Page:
Post: The Refugee as a User Segment: Ideas for Mobile Services, by Rachel Hinman. Adaptive Path Blog, 1 June 2008.

Intriguing, particularly the bit about “products and services designed for emergency situations have proven boons for innovation because they approach the problem from a non-market-centric mindset.” Mobile connectivity is slowly but surely changing everything.

Related (and fascinating in its own right): Nokia researcher Jan Chipchase’s TED presentation, Our cell phones, ourselves.

Post: Is self-preservation a firing offense?, by Joel Martinsen. Danwei, 1 June 2008.

If running out of a classroom at the beginning of an earthquake and leaving your students behind is OK, asks Fan, then why is writing about it not? Maybe because saying things like “I’d save my daughter before I saved my mother, and I wouldn’t sacrifice myself for anyone else” makes you look like like a morally reprehensible bastard? There are probably quite a lot of us who would, in the situation Fan faced, do the same thing (it’s hard to predict how you’d react in an emergency until you’re in one) — but I hope we’d at least be able to eek out an apology.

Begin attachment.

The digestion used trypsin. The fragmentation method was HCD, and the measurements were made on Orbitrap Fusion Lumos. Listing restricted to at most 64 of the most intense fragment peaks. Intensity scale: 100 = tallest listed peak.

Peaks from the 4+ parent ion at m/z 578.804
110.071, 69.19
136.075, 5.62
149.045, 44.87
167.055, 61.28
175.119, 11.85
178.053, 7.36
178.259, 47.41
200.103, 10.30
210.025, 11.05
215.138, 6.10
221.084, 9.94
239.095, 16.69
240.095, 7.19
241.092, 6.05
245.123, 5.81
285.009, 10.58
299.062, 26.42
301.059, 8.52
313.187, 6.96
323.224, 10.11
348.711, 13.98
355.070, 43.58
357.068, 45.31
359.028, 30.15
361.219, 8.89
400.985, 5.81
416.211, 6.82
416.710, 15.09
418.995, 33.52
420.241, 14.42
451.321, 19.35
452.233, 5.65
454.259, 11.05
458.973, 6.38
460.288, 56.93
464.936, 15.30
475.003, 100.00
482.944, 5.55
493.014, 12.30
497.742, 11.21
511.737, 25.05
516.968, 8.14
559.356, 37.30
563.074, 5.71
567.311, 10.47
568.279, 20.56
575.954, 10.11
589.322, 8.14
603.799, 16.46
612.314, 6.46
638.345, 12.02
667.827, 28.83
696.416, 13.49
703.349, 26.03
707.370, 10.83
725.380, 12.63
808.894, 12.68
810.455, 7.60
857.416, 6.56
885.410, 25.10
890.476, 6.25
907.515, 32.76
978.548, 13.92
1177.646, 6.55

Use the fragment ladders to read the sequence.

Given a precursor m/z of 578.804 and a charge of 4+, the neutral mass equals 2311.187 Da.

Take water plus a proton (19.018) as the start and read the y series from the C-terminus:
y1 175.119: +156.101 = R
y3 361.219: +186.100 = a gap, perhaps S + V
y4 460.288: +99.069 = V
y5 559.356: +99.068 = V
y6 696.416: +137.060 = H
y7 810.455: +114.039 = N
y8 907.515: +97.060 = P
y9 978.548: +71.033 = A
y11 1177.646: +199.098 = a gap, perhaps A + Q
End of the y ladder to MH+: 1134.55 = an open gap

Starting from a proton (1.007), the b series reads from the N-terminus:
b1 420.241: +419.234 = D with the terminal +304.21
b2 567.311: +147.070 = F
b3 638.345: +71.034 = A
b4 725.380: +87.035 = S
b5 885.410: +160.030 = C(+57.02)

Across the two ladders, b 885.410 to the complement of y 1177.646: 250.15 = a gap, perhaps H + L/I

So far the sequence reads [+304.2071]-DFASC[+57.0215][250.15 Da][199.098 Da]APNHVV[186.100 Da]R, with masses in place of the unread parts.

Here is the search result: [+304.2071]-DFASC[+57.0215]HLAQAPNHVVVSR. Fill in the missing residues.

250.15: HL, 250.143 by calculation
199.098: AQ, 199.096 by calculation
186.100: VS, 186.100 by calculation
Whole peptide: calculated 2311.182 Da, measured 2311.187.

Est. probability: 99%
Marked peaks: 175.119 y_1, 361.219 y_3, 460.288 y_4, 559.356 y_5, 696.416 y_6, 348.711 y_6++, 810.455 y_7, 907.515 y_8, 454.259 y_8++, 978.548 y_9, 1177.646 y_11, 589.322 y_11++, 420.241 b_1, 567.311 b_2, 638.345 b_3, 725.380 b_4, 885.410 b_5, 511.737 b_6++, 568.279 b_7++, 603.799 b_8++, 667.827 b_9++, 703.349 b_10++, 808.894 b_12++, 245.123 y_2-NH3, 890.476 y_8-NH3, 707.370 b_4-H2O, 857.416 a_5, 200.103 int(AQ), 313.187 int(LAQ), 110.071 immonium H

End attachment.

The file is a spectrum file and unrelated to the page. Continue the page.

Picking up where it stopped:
May 13, 2008

I woke up this morning with a fistful of e-mails in my inbox asking if my wife and I were OK. It took me a few groggy, half-awake seconds to connect their concern with the earthquake yesterday in Sichuan.

Thankfully, yes, we’re fine. Apparently tall buildings in Shanghai swayed, but our office is short and squat and, with the construction going on around it, if I did feel anything I probably just chalked it up to heavy machinery. My wife’s office is in a high-rise, but only on the 7th floor, and she didn’t feel anything, either.

Our ayi is from roughly the same area in Sichuan that the earthquake struck, though, and as of last night she had been unable to get through to any of her relatives. We hope they made it through.

P.S.: Shanghaiist is doing an excellent job covering the earthquake.

Update: My ayi got a call from her sister this morning telling her that everyone was fine.